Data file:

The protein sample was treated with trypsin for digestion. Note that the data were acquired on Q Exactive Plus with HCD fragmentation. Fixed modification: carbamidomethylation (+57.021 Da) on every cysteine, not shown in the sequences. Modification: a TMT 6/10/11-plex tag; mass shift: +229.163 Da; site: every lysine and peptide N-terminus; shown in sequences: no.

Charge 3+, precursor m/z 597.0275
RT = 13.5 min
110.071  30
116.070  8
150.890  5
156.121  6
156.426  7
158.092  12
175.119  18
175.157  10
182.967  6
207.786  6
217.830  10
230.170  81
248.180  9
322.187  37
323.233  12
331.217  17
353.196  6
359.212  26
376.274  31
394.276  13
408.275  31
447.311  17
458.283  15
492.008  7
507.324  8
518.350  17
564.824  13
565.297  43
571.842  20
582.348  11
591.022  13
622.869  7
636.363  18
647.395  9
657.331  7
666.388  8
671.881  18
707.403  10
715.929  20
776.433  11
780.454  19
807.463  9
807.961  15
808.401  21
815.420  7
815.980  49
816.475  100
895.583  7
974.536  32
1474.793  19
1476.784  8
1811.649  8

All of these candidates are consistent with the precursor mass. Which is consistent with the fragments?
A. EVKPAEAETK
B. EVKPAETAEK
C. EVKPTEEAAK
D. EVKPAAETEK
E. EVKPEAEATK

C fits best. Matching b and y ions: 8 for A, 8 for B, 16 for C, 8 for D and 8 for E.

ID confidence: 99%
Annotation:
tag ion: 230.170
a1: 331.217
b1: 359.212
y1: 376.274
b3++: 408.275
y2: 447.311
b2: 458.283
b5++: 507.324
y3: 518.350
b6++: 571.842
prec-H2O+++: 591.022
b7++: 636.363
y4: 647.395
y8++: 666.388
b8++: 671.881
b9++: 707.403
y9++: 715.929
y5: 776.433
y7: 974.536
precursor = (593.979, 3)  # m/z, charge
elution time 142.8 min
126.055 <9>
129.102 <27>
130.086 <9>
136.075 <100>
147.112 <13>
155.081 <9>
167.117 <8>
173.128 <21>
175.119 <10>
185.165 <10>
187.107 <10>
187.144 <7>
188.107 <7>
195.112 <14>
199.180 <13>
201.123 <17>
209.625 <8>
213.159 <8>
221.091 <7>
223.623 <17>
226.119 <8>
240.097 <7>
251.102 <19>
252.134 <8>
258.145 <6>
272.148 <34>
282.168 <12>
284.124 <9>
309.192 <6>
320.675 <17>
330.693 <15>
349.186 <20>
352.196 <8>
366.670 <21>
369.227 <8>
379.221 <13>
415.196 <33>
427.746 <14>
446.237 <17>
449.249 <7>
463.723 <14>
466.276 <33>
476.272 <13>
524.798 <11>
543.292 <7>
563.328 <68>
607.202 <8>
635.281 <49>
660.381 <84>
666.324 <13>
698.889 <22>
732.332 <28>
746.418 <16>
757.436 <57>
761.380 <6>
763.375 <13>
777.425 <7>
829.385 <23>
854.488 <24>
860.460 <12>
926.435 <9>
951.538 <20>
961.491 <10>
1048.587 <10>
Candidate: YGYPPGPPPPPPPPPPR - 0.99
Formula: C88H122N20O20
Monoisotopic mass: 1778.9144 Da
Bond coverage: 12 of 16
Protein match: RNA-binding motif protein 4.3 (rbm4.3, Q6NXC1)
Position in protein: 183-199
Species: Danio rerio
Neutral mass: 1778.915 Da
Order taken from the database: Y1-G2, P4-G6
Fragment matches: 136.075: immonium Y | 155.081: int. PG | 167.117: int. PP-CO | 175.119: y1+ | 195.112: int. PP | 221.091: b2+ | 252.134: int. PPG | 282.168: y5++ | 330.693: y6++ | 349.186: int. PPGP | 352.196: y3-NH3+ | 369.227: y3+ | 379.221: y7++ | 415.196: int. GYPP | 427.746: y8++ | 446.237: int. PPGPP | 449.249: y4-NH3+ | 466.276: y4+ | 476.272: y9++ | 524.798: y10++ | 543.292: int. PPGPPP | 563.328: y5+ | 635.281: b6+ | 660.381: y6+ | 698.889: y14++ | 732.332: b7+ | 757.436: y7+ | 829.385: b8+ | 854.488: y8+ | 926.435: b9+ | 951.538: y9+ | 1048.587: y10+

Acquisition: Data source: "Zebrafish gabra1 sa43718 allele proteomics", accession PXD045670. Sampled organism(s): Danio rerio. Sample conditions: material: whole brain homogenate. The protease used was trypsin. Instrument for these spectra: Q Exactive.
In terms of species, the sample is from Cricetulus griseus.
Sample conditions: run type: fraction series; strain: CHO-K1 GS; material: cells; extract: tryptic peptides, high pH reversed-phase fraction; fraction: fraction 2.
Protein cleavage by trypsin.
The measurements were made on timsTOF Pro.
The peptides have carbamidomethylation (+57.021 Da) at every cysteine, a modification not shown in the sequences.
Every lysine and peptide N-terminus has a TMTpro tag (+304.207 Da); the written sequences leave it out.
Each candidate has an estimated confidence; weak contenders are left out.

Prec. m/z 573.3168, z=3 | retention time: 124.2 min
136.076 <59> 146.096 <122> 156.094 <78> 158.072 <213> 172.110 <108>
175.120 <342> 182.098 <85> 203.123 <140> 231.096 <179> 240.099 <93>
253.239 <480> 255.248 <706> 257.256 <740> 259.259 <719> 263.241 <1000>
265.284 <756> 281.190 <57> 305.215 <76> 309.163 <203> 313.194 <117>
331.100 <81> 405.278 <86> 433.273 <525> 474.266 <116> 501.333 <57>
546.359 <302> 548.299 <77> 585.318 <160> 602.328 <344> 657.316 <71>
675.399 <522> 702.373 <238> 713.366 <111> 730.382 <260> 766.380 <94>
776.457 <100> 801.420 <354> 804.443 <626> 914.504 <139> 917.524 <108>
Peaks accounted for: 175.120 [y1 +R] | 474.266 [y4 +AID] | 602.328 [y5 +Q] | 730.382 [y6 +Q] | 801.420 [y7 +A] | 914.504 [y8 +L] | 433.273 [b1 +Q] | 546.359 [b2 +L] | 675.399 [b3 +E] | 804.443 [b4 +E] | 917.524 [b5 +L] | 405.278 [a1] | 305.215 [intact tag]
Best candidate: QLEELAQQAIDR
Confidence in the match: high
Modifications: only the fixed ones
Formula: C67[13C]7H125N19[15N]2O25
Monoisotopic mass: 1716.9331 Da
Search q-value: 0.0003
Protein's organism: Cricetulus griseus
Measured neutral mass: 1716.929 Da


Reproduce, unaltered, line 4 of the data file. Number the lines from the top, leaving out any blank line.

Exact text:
110.071  30